This was an interesting but brief observation. I spotted this Red-tailed Hawk as I drove into the Lewisville Lake Environmental Learning Area late one afternoon.
The hawk was flying low along the length of the Lewisville Lake Dam—an activity that seems to be enjoyed by the many different species of raptor that frequent the property. The rising air currents created by the steep sides of the dam allows these birds of prey to fly low over the surface. This permits a quick easy drop to the ground whenever a prey animal is spotted, and it also facilitates rapidly returning to the air and the gaining of altitude when the raptor is ready to move on again.
As I watched this Red-tailed Hawk he exercised many of the options this unique environmental feature offered him. At one point the hawk dropped to the ground from a height of about 6 feet (2 meters). It is possible that that the redtail was going after a small prey animal with this maneuver, but if so he missed and came up empty-handed.
Aided by the rising air coming off the dam, the Red-tail Hawk took to the air again almost without effort. With just a minimal amount of altitude the redtail continued his gentle, undulating glide along the length of the dam.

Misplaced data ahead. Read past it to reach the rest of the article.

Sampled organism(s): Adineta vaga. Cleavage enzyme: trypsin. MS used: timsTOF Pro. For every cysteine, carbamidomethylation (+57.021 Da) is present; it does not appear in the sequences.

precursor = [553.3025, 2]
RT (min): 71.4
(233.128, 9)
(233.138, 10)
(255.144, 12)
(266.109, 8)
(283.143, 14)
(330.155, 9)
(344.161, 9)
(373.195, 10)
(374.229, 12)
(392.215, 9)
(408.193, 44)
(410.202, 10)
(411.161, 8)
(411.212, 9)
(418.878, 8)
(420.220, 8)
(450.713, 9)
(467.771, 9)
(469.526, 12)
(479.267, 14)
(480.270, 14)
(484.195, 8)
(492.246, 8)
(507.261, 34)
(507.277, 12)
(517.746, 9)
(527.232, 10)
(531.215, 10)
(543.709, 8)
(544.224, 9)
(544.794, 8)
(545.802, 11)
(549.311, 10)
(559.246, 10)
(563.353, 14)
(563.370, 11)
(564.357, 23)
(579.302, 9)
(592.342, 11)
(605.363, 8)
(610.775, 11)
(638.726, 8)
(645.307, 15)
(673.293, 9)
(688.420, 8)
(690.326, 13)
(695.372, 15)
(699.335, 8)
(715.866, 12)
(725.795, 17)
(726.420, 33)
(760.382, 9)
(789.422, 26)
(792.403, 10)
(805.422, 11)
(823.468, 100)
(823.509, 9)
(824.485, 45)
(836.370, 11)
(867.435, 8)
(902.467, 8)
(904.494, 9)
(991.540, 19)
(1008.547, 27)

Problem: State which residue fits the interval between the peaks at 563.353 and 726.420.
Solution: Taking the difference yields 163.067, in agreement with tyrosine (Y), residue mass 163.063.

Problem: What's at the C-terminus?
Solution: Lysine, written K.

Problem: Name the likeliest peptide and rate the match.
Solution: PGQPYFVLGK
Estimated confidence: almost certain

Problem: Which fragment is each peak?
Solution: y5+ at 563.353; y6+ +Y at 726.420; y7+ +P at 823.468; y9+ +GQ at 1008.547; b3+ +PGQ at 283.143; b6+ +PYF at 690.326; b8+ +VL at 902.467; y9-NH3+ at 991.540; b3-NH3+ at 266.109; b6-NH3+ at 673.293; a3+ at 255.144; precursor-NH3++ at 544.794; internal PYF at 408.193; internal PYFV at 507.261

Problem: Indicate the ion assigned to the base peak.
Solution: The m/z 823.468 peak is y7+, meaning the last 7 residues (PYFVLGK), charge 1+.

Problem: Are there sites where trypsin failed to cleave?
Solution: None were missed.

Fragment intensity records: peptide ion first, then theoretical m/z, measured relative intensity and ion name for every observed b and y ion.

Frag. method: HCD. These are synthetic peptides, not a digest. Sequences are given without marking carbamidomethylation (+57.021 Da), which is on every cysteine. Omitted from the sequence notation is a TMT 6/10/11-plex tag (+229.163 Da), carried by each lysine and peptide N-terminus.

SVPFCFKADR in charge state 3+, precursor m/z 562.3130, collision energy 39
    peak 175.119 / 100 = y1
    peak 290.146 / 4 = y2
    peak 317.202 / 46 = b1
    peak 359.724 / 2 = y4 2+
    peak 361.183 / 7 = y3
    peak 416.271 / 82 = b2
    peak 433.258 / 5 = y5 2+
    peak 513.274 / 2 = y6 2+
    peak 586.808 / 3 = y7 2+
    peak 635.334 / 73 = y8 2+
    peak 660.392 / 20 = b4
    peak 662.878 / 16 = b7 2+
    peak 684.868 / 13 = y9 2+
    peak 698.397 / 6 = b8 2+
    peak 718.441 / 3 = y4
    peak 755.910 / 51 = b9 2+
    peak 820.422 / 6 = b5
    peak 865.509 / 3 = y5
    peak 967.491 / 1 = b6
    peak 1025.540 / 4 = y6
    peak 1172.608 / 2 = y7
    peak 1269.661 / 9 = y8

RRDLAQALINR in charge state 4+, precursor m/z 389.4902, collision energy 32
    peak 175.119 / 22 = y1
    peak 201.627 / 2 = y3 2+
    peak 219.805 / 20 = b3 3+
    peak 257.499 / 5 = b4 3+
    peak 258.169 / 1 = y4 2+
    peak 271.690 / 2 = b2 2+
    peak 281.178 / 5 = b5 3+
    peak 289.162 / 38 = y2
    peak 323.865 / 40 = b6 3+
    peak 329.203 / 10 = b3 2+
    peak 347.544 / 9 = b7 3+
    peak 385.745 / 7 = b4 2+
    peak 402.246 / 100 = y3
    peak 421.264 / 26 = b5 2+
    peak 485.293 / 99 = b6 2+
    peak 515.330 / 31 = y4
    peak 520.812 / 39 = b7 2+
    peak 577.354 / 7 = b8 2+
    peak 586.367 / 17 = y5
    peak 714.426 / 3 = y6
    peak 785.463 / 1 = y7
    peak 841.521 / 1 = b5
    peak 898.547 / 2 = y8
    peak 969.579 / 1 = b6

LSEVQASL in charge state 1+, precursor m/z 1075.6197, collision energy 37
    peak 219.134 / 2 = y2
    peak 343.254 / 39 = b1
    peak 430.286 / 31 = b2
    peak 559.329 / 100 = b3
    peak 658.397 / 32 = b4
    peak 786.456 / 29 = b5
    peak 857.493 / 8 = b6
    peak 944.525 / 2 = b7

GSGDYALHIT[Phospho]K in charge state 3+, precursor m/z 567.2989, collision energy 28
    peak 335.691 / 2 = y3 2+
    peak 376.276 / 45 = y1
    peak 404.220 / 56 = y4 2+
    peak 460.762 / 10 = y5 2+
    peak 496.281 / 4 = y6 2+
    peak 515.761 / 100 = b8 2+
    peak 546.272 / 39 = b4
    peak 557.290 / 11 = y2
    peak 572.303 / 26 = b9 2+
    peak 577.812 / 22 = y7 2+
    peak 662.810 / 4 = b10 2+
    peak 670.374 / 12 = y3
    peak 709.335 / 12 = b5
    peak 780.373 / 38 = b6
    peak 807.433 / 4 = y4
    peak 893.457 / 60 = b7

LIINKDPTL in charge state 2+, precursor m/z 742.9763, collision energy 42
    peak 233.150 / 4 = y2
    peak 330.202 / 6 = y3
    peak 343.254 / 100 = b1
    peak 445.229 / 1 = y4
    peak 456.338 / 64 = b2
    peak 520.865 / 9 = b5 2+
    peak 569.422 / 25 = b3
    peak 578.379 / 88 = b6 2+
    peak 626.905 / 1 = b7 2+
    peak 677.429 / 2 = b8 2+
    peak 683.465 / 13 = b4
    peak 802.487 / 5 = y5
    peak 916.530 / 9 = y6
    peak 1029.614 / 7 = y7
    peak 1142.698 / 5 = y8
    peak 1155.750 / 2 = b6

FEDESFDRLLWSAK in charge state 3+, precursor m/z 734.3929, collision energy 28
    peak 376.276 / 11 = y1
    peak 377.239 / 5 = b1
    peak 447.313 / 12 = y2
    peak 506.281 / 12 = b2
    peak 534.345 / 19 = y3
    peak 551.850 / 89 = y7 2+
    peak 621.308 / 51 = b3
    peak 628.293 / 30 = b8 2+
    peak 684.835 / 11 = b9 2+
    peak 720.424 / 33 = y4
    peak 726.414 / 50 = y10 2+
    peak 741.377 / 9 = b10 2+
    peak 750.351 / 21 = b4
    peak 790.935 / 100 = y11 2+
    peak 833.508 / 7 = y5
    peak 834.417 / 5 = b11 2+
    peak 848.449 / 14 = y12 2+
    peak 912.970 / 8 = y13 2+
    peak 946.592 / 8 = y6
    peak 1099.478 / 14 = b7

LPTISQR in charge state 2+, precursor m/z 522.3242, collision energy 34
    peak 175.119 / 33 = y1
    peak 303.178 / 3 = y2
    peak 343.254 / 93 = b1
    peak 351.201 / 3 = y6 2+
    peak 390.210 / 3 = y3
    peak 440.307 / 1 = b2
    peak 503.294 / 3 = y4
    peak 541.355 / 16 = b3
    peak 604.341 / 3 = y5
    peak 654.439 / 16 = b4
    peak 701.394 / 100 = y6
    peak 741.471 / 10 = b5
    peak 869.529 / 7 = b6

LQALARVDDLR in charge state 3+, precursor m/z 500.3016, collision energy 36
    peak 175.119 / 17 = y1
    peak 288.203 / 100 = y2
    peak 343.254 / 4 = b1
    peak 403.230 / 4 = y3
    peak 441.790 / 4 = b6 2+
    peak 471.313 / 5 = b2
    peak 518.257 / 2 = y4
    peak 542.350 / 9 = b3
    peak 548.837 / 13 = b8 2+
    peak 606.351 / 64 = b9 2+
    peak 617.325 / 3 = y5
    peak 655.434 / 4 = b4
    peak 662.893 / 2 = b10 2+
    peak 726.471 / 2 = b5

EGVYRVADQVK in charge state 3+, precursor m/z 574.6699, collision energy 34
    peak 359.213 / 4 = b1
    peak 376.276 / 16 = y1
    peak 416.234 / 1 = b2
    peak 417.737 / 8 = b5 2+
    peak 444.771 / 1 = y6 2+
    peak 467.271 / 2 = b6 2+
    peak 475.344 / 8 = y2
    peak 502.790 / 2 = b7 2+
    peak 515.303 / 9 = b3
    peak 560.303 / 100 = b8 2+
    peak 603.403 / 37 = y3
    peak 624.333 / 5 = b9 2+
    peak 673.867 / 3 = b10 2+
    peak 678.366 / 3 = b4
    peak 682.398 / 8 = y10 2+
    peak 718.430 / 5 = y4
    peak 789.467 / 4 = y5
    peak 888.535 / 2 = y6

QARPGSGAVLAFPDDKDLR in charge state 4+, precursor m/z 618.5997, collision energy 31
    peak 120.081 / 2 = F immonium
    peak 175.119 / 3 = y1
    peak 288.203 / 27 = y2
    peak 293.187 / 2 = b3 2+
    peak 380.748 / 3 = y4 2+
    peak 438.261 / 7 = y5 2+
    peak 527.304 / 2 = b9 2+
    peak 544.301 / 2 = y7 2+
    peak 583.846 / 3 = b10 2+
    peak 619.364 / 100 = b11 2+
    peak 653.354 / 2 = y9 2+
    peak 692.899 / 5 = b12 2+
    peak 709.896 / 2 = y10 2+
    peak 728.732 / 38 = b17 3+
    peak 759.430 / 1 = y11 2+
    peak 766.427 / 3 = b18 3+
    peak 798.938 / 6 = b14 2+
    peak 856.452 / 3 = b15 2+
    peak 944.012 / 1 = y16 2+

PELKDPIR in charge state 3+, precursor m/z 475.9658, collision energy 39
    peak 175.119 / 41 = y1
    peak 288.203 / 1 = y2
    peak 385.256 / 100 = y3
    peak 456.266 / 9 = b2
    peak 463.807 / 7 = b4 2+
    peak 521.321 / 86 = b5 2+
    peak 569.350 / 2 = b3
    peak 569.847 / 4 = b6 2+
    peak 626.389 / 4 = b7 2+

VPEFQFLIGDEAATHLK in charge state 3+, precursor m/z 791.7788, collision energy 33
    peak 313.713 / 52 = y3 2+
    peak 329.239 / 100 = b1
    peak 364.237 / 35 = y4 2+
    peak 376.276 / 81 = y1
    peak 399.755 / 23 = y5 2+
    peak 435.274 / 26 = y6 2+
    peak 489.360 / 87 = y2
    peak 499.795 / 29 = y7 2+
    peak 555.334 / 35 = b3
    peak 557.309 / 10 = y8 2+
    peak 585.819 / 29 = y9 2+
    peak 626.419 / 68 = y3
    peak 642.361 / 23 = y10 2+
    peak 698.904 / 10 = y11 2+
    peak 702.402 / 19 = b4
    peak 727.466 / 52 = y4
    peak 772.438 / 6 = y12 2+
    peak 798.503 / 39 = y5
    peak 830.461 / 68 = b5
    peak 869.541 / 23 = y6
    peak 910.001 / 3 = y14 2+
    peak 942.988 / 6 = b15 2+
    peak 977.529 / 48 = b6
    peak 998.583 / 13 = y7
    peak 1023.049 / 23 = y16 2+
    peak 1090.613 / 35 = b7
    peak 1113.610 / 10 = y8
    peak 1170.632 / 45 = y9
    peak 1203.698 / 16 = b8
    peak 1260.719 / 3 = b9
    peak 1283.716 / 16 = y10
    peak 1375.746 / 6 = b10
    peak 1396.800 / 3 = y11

A short time later this hawk encountered another Red-tailed Hawk flying in the opposite direction. The two hawks interacted briefly by circling around and around each other, before they both continued on to the east as a pair.
By this time the birds were beginning to fly out beyond by ability to follow. One of the last things I observed before losing sight of the pair was an encounter with an angry and aggressive American Kestrel.
Kestrels are small, Blue Jay-sized falcons which seemly would be no match for the much larger Red-tailed Hawks. But American Kestrels take much offense when a larger raptor enters an area the kestrel considers to be its own. The smaller bird then uses its superior maneuverability to harass and harry larger birds until it succeeds in driving them away. Of course it helps if the Red-tailed Hawks are just passing through, which was very much the case in this instance.